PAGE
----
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Among the centurions

28 July 2012

6:00 AM

28 July 2012

6:00 AM

You don’t know what you’ve got till it’s gone, as Joni Mitchell used to whiffle way back when. And on cricket, as on so much else, the flaxen-haired loopster of Laurel Canyon was right. My friend Fiona took her three boys to the cricket at the Oval last Thursday and a fine time was had by all. Plus they saw an English batsman score a century, which is always a treat, though it was in this case a very false dawn. In decades to come, though, Fiona’s lads will be able to go all rheumy-eyed and describe how they saw England’s finest batsman score a ton against the Springboks, just as my dad did when he talked about Walter Hammond or Len Hutton.

It is my belief that that is how we will look back on the career of Alastair Cook. Consider the stats: he’s joint fifth in the list of England’s all-time Test century makers, with 20, two behind the leaders, Boycott, Cowdrey and Hammond. And Cook is still only 27; Hammond was 44 when he stopped playing. We English are of course still only in the foothills: Jacques Kallis, one of the trio of South African butchers who minced England this week, has 43 Test centuries, and Tendulkar 51. But it is hard to imagine that Cook won’t end up with around 30.

I went to the Oval on Saturday and it was an exercise in uncompetitiveness. Very little happened: Hashim Amla and Kallis looked like they could bat till the end of the Olympics and beyond, there was an annoying Mexican wave, and much fun was had building snakes out of empty plastic glasses. It was low-level but remorseless bullying, like watching the new boy being pushed round the playground by a hard-boiled sixth-former.


What the weekend did have was some remarkable beardmanship featuring the amiable and sporting Amla, whose modest, teetotal Muslim lifestyle gives him near-saintly status among his more, er, hard-living colleagues. He’s got the best beard in sport, though there are rivals from the past, notably Socrates, the great smoker and footballer, rather than the philosopher, who never really made much of an impression on Graeco-Roman wrestling; W.G. Grace, who for sheer length is one of few people who can give Amla a contest; England’s front row forward Dan Cole, who is increasingly channelling the full Henry VIII; and bringing up the rear, which she didn’t do often on the track, the Czech runner Jarmila Kratochvilová.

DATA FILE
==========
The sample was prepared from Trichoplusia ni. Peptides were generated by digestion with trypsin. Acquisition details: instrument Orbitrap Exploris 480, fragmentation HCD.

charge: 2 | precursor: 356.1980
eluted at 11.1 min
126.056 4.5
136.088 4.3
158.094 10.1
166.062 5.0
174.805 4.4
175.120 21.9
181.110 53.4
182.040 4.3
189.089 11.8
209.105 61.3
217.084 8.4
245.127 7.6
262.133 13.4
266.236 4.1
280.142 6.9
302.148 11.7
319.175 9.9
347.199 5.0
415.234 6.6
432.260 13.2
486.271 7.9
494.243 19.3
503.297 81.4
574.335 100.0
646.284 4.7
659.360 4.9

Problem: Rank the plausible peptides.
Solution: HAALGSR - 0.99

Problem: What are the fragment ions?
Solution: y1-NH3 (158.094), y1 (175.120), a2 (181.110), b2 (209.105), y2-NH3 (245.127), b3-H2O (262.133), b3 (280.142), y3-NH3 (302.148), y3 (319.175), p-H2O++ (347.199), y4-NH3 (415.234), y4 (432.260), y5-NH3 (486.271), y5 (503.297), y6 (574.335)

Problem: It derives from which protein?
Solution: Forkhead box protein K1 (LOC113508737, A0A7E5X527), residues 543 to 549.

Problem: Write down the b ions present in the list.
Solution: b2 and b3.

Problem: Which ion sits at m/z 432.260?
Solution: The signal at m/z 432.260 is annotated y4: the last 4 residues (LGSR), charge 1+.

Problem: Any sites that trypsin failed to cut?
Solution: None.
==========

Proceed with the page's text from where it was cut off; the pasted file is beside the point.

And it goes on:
Talking of the track, here are some things I would like to see happen at the Olympics: a gold for Wiggo in the time trials next week, not that he needs it, with three Olympic golds already. The Tour was one of our greatest ever achievements, thousands of miles in the heat of summer and with sideburns like that. I hope the beauteous Victoria Pendleton, always a joy in or out of a pair of shorts, will not have a Steve Redgrave moment and tear up her plan to retire after the Games.

It would be good if Usain Bolt doesn’t have it all his own way. He’s the greatest, but out of form — a perfect set-up for a tight final. Let’s hope Yohan Blake pushes him. The women’s football has become a tired joke for people who want to sneer at the Games: so wouldn’t it be nice if the stadiums weren’t empty and the matches were brilliant? Shame on anybody who doesn’t want Rebecca Adlington to win: she’s living, smiling proof that sporting glory doesn’t have to come with vast arrogance. Cristiano Ronaldo, you could pick up a few tips here.

And finally, get out on the river and wish for gold for Katherine Grainger in the double sculls with Anna Watkins next Friday. She’s picked up silver at the last three Olympics, and has won all her 21 races with Watkins, so it’s pretty much a banker. By the way she’s doing a PhD in her spare time — in homicide. You go, girl.

Roger Alton is an executive editor at the Times.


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